In the flow chart, each node is a presentation of each touch point in a user journey. A symbolic shape characterizes each node. Each shape represents a process.
Why should you create a user flow diagram in UX design?
There are many advantages of drawing a user flow diagram, such as.
- Creating an intuitive user interface.
- Evaluating an existing user interface.
- Present your product or idea to the team or clients.
Types of User Flow Charts
#1 – Wire flow: It is a combination of wireframe and flow charts and is highly useful in mobile app design.
#2- User flow: It focuses on the way your target audience interacts with your software product. So, it is typically attached to the user persona and specific entry point.
#3 – Task flow: It focuses on how users travel through the system while accomplishing each task.
How to create a user flow?
- Understand the user.
- Create a flow outline.
- Entry point
- Steps to completion
- Final interactions
- Defining user flow elements
- Line with arrows
- Refining your outline
- Create meaningful label
- Color selection
- Be consistent with visual structure
Example of user behavior diagram.
UI/UX Design – Main Deliverable
After successful accomplishment of the research phase, the UX design team gets insights into:
- Visualization of future software
- Logic of software
- User persona
- User flow
Now they are ready to
- Visualize software logic
- Human interaction with software
- The user interface of future software product
Now, UX designers will pass through four main stages:
- Sketching or ideation deliverable.
- Wireframe or UI+UX deliverable.
- Prototypes (Mockups) or UI design deliverables.
- Slicing or Pre-development stage.
Let’s see one-by-one in detail.
In a sense, sketching is a rough hand drawing to generate, communicate, and refine ideas for a software product. You can share sketches with your team and clients to initiate brainstorming for software product ideas. Therefore, sketches are:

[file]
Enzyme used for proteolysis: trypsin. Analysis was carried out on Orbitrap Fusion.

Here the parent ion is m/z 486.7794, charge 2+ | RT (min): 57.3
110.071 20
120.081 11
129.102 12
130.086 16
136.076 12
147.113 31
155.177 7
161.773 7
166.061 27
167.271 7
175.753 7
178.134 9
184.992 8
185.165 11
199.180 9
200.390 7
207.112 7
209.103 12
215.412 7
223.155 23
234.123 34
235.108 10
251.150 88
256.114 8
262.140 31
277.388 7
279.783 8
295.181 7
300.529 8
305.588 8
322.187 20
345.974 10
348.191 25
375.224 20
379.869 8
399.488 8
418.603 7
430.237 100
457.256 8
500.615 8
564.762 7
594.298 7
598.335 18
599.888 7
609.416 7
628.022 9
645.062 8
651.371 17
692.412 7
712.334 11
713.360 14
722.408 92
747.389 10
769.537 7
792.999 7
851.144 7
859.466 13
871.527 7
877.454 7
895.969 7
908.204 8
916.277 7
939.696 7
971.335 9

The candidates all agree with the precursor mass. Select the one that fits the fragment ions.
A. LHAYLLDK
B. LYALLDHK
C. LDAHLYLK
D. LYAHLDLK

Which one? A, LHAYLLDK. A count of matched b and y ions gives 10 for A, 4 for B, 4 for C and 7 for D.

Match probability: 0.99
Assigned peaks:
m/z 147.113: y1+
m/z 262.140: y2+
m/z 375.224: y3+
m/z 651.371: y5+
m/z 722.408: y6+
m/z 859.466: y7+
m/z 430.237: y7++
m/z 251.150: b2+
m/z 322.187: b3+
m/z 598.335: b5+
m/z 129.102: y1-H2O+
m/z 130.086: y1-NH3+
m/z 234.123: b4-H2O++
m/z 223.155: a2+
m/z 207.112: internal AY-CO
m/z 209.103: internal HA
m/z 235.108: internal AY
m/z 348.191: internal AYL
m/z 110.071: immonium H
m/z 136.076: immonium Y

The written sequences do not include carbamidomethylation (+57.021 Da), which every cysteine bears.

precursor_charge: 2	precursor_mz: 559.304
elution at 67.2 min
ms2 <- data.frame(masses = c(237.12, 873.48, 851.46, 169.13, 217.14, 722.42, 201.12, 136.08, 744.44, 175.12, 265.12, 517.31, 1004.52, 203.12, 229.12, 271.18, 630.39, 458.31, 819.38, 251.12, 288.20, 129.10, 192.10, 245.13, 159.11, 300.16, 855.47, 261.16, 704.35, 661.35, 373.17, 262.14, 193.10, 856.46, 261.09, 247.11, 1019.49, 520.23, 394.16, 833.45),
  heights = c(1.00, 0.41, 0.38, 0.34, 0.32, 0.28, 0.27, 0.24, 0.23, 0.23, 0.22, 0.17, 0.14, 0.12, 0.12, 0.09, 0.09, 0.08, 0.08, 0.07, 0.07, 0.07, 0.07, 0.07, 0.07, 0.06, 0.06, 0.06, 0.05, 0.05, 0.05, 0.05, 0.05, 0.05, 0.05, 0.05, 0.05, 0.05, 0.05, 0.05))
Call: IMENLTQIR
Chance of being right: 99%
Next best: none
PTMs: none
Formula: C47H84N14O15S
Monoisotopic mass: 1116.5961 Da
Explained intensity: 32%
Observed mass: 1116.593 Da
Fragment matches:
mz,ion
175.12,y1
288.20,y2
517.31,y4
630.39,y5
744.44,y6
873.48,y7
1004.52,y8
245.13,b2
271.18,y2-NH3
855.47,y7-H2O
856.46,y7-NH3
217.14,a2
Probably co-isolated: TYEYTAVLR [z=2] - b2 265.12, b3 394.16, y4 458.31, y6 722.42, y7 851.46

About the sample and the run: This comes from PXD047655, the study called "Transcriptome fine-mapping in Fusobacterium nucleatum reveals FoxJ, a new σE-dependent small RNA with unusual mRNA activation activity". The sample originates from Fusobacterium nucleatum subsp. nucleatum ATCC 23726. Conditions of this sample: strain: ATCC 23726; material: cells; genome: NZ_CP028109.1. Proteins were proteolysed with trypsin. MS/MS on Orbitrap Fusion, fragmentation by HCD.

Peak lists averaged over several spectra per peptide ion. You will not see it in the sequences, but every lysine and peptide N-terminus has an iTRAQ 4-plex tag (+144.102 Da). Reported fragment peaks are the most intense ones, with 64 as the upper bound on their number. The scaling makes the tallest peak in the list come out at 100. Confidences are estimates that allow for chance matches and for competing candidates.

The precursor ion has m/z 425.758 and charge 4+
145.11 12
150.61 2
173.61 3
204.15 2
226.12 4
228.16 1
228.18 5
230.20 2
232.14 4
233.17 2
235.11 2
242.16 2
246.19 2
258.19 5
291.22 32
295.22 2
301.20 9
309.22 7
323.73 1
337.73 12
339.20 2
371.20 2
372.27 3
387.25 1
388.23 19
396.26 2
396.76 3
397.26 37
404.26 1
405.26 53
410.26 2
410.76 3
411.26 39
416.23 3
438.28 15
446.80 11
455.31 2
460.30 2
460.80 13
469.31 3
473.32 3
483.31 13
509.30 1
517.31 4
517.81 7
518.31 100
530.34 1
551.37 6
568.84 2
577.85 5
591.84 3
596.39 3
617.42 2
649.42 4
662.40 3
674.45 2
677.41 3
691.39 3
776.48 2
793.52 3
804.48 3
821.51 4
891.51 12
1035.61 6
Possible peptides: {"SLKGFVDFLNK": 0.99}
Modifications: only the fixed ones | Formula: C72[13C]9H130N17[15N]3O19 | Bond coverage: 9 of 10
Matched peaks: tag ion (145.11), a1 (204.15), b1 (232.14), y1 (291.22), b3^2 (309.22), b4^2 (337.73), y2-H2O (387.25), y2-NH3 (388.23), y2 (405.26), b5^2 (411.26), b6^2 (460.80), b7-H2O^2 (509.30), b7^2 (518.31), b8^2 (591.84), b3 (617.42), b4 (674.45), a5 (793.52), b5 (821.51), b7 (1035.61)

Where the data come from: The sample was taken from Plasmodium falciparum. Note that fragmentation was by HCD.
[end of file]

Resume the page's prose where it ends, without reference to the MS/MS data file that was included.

- Clear and apply common vocabulary so anyone can comprehend it.
- With minimum details.
- Appropriately refined.
- Suggestive and exploratory.
Types of sketches
There are four types of sketches used in the industry.
- Rich Photos: It is a mixture of doodles, words, and symbols.
- Storyboard: It is a storytelling approach.
- Maps: it’s useful when you want to visualize a particular process, hierarchy, or timeline. It includes a mindmap, sitemap, information architecture, user journey map, and empathy map.
- UI or user interface: It includes quick notes of envisioning the animation, icons, symbols, and shapes. All are in the rough stage.
Benefits of UX Sketching
- Generate Ideas
- Benefits of Ideas
- Communicate Ideas
- Iterate Ideas
- Fast Iteration
Wireframe aims to communicate and explore the concept that comes out of sketching. It’s an elaborated visual guide, in other words. The following are the wireframe’s characteristics.
- Has common vocabulary
- Minimum details
- Appropriately refined
This stage, also called a Low-fidelity wireframe, contains only the required information and basic design elements. At this stage, the involvement of the programming team and QA team is essential, along with the client-side team.
Essential Tasks for Designers
- Assemble project requirements.
- Develop architecture or structure/skeleton of future software.
- Give an outline of future software.
- Defined the set of UI elements.
- Create diagrams for different roles and define interactions in-between them.
Benefits of Wireframe
- It makes changes more efficient.
- Show architecture of software products.
- Clarify the features and functionality of software products before you build them.
- Let the team focus on UX design.
- Decide the responsiveness of the product.
- Ease content development.
- Save time and money both.
It is not a final design but gives a defined set of the idea and a big picture of a future product. Modern tools make them interactive and provide them with life. A prototype has the following characteristics.
- Has common vocabulary
- Full details
- Appropriately refined
Benefits of Prototype
- Cost and time saving
- Validate the entire concept of software development.
- Testing usability.
- Fast to create using modern tools.
- It aligns with the team’s understanding of the concept.
- Easy to develop using modern software.
- It gives a clear understanding of the future product.
- It proves engaging.
- Give an understanding of the technical feasibility of the future product.
- It lets the team understand the scope of the project.
- It gives a clear understanding of branding and branding elements.
It is a pure technical phase, and lets designers prepare the final design for use in programming. Slicing is a process of dividing a single 2D user interface into multiple images to use in the preparation of layers and other design effects. Technically, slicing reduces the workload from the computing device and storage spaces in device memory.
Who Will Do Your UX Design?
It must be an expert team of UX designers with the required experience. If you have a query about where you will find such a team, let me cite the name of RP UXCollab, an outstanding team of UI/UX designers with tons of design experience to their credit.
You can make a quick call or leave a message on instant messenger to discuss your requirements.